Seeing the flying car, you’re inspired and you tell me, “yes! how about it can also fly in space!” Then you add rockets to the flying car and show to me.

And this can go on and on… that’s how children play!

The key insights are:

  1. An engaging interaction depends on the exchanges of data, information, knowledge, or even wisdom, in either physical or other form. I’ll just call it information for convenience.
  2. When you provide a piece of information, I can process it, transform it, and use it in fresh new innovative ways. When I again give the result (which is based on what you give me) back to you, you can do the same, and that’s exactly how innovation happens — building on the past while creating something fresh new.

Now imagine another scenario:

You use LEGO to make a car and you show it to me. I grab the car and tell you, “hey it’s really nice! now it’s mine and you can’t touch or change it! Besides, I know you like cars, wanna buy some other cool car LEGO sets from me? I happen to have this really cool Star Wars battle car set (of course I know you like Star Wars!)…”

This second scenario is exactly what the social web is like now!

The social web (or more specifically, the companies behind it) takes so much information from us, while we don’t get much in turn. The information is actually provided by everyone of us, yet those information is NOT presented back to us in fresh new innovative ways — no wonder the interactions can NOT go on and on and on for social web — they’re boring because they’re not truly interactive — there’s not enough stuff (proactively being consumed and transformed) to encourage meaningful interactions.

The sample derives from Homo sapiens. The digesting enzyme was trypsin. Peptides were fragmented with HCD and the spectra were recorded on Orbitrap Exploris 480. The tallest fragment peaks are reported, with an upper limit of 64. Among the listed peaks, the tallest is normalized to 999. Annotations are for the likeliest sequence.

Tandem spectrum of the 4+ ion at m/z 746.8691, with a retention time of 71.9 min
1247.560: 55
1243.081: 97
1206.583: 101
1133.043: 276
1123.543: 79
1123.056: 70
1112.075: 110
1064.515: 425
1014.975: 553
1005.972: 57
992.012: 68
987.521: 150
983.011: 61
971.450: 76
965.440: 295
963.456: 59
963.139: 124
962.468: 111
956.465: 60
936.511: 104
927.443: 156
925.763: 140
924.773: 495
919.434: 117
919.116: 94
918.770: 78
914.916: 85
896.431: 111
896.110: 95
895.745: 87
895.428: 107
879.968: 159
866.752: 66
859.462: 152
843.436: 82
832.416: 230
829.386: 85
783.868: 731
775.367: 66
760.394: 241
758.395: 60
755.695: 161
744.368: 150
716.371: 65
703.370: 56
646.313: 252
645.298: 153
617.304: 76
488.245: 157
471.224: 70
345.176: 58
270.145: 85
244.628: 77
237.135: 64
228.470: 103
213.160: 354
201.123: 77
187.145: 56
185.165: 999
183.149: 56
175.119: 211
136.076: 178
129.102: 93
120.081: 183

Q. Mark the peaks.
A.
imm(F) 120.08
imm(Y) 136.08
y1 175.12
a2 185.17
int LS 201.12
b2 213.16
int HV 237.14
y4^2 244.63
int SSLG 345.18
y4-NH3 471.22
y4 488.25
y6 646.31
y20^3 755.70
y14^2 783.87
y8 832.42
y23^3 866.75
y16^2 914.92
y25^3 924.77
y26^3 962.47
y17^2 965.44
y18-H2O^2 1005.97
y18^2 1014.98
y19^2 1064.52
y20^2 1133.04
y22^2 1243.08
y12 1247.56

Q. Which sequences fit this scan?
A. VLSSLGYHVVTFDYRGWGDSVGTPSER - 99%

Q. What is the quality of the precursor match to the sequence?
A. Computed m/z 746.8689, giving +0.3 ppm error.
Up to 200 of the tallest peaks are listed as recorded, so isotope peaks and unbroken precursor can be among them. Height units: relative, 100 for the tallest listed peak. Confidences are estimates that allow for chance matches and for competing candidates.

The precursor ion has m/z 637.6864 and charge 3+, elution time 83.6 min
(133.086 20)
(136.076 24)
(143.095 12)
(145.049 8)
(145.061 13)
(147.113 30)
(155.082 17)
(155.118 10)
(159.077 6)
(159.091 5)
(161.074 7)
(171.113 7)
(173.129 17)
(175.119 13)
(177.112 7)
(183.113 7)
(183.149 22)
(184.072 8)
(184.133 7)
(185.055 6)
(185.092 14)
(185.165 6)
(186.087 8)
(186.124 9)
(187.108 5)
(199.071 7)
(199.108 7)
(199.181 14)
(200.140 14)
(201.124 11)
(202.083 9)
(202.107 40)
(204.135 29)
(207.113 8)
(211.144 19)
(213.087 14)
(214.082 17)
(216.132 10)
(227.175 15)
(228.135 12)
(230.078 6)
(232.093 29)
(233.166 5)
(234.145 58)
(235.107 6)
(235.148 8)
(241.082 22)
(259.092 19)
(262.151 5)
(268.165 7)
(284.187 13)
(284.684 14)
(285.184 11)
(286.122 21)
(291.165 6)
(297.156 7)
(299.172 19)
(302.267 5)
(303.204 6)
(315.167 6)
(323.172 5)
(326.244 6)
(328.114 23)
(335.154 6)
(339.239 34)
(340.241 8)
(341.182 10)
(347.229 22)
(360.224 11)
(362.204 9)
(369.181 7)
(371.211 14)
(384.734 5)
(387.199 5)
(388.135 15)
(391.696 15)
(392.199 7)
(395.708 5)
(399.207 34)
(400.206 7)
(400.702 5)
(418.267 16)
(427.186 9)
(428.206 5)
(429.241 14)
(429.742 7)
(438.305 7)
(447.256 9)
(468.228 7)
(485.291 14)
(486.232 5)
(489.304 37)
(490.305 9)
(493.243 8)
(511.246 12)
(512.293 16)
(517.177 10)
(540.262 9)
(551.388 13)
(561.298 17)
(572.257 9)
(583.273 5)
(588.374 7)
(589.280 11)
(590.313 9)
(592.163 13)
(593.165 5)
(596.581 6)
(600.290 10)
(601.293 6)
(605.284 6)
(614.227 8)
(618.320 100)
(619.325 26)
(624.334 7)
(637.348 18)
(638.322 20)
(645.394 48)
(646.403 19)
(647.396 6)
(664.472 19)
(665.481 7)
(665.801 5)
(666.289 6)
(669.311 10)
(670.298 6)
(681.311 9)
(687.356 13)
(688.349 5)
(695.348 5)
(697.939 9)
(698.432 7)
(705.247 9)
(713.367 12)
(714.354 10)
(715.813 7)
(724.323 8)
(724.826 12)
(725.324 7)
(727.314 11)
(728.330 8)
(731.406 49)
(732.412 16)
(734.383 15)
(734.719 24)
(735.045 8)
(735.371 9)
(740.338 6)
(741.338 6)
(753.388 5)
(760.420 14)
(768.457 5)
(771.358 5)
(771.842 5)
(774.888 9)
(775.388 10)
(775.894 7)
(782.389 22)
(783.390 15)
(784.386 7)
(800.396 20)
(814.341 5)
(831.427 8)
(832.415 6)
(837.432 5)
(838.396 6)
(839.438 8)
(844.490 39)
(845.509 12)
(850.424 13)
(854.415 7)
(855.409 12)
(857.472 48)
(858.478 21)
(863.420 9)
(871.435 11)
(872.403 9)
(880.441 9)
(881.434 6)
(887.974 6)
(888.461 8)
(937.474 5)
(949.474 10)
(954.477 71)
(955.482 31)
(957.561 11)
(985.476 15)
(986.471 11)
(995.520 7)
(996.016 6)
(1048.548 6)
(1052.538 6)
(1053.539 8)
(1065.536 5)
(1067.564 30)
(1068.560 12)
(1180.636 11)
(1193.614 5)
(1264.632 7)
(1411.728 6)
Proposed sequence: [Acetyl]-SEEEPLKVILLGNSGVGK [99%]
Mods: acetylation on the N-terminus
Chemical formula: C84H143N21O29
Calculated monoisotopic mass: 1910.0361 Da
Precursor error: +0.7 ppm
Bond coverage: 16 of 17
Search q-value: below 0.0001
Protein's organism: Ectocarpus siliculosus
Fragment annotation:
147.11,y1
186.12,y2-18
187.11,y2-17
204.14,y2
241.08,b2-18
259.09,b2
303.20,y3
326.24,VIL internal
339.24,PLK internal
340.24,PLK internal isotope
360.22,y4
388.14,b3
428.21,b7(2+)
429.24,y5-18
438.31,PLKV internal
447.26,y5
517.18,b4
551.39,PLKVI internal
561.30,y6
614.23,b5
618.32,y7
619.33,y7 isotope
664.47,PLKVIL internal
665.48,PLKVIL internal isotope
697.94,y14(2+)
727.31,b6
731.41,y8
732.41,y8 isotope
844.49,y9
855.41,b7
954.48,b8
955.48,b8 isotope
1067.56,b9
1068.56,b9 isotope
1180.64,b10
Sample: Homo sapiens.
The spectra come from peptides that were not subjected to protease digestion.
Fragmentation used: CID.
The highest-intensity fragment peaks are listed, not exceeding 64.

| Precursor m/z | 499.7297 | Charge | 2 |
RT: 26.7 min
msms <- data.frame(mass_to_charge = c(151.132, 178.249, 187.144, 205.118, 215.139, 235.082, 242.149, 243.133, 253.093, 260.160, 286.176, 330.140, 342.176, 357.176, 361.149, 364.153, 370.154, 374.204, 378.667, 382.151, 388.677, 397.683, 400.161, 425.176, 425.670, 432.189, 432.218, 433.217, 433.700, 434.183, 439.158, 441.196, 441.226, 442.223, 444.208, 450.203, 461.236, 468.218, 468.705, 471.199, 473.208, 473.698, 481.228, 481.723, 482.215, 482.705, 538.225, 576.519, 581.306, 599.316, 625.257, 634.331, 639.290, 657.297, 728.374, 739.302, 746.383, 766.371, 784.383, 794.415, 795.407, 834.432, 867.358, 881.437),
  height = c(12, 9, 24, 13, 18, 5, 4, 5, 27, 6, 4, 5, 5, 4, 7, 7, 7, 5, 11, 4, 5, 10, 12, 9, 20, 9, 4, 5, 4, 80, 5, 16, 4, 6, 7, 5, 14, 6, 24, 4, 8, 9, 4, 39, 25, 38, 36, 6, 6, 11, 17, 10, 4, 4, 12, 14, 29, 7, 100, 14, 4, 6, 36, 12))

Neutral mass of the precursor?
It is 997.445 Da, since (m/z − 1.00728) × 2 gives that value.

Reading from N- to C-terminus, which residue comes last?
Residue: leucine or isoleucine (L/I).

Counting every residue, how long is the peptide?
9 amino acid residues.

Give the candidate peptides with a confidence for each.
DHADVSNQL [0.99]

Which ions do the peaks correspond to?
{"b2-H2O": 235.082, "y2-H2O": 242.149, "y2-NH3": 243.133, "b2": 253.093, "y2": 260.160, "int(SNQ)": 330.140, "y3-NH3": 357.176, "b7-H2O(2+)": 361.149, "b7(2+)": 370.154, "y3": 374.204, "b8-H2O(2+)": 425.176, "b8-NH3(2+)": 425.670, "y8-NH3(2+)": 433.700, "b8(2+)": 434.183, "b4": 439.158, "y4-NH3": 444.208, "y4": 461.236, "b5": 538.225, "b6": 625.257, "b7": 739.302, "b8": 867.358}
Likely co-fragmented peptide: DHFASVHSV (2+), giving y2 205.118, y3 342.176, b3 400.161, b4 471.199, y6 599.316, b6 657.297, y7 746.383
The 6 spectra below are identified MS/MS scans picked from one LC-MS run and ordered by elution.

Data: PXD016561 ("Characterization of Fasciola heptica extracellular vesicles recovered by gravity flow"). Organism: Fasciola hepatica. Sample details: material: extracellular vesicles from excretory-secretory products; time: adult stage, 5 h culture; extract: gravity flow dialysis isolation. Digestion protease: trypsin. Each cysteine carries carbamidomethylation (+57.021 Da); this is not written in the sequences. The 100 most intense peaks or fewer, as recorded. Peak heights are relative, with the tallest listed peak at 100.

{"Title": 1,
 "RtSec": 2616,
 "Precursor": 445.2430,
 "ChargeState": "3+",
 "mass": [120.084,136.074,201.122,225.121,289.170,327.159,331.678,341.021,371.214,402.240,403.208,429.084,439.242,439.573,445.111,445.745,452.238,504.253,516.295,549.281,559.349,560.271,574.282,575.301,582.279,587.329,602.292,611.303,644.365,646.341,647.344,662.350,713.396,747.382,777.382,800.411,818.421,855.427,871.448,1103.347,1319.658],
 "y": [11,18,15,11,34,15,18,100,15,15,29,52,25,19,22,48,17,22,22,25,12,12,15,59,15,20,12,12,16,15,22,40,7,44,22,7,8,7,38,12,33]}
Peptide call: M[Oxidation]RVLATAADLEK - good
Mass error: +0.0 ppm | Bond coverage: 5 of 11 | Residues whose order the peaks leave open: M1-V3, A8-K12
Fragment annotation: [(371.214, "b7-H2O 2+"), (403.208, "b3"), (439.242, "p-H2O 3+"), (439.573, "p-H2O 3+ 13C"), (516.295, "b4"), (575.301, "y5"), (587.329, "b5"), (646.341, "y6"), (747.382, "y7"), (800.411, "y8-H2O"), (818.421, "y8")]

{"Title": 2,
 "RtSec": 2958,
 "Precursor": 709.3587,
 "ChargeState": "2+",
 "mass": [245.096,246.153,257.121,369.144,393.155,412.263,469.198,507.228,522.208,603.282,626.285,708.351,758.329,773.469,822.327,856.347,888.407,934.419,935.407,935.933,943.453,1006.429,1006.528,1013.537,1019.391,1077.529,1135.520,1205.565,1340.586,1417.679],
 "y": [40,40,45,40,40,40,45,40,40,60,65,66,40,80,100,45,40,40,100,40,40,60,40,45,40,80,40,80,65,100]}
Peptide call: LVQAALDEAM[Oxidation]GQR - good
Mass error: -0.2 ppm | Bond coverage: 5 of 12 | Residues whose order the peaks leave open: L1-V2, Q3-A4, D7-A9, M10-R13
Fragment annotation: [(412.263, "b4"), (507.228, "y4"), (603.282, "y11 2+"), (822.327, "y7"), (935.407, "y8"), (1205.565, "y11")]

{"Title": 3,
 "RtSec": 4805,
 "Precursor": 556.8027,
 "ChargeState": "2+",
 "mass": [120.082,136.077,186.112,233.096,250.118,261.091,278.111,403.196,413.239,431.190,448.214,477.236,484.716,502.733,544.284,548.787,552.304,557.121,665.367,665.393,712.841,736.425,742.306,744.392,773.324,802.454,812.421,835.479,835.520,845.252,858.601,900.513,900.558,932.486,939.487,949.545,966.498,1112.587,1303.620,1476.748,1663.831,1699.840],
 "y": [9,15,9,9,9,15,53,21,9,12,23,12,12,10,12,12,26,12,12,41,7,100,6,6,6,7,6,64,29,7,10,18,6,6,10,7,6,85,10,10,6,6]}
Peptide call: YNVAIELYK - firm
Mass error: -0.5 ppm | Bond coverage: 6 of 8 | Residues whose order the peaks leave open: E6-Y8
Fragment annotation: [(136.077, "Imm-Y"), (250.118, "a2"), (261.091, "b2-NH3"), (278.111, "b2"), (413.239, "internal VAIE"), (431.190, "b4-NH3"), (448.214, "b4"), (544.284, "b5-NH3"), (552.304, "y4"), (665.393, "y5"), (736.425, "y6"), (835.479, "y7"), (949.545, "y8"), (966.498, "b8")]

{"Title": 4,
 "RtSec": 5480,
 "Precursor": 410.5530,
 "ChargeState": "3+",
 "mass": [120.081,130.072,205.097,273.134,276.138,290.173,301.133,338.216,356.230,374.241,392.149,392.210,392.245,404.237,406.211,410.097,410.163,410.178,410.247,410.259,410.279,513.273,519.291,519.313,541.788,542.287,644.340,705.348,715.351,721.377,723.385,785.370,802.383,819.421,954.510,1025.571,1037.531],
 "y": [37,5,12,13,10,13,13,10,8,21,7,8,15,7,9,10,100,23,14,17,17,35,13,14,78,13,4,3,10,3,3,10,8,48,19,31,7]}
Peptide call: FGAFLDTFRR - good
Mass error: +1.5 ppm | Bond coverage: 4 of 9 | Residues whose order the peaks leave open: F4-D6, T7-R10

I pretend to be wanting to play LEGO with you, and then I rob you by taking over your LEGO set. And then I try to sell you more LEGO sets and still I pretend to be wanting to play LEGO with you. Would you buy that?

The Dead Data

Consider all the “history data” we have on Facebook, chat history, activity history, etc. Do we find it useful? Do we even look at it? (At least I don’t ‘cos it doesn’t make much sense — there’s nothing there, nothing to put to fresh new use.)

No we don’t. The data is just there, not processed, not transformed, and of course not presented in fresh new ways. Thus, there’s nothing to build on to keep the interaction going and developing.

Social web has every single bit of data out there, but it lacks a good enough mechanism to process it, transform it, and give it back to us in fresh new innovative ways — for us to create, make or infuse more meanings to it.

Innovation and highly engaging interactions are quite easy to happen directly between two real people — just like two children playing LEGO. But on social web, there’s a middleperson and that person is the social web itself — Facebook, Foursquare, whatever you can think of — all those social web services/products out there. While you can hand over the LEGO car directly to me, you can not on social web — you hand over your information (in its broadest sense) to Facebook, but what I see is hardly what you have. You attended a great concert, while I just see a line of text on Facebook stating that you did.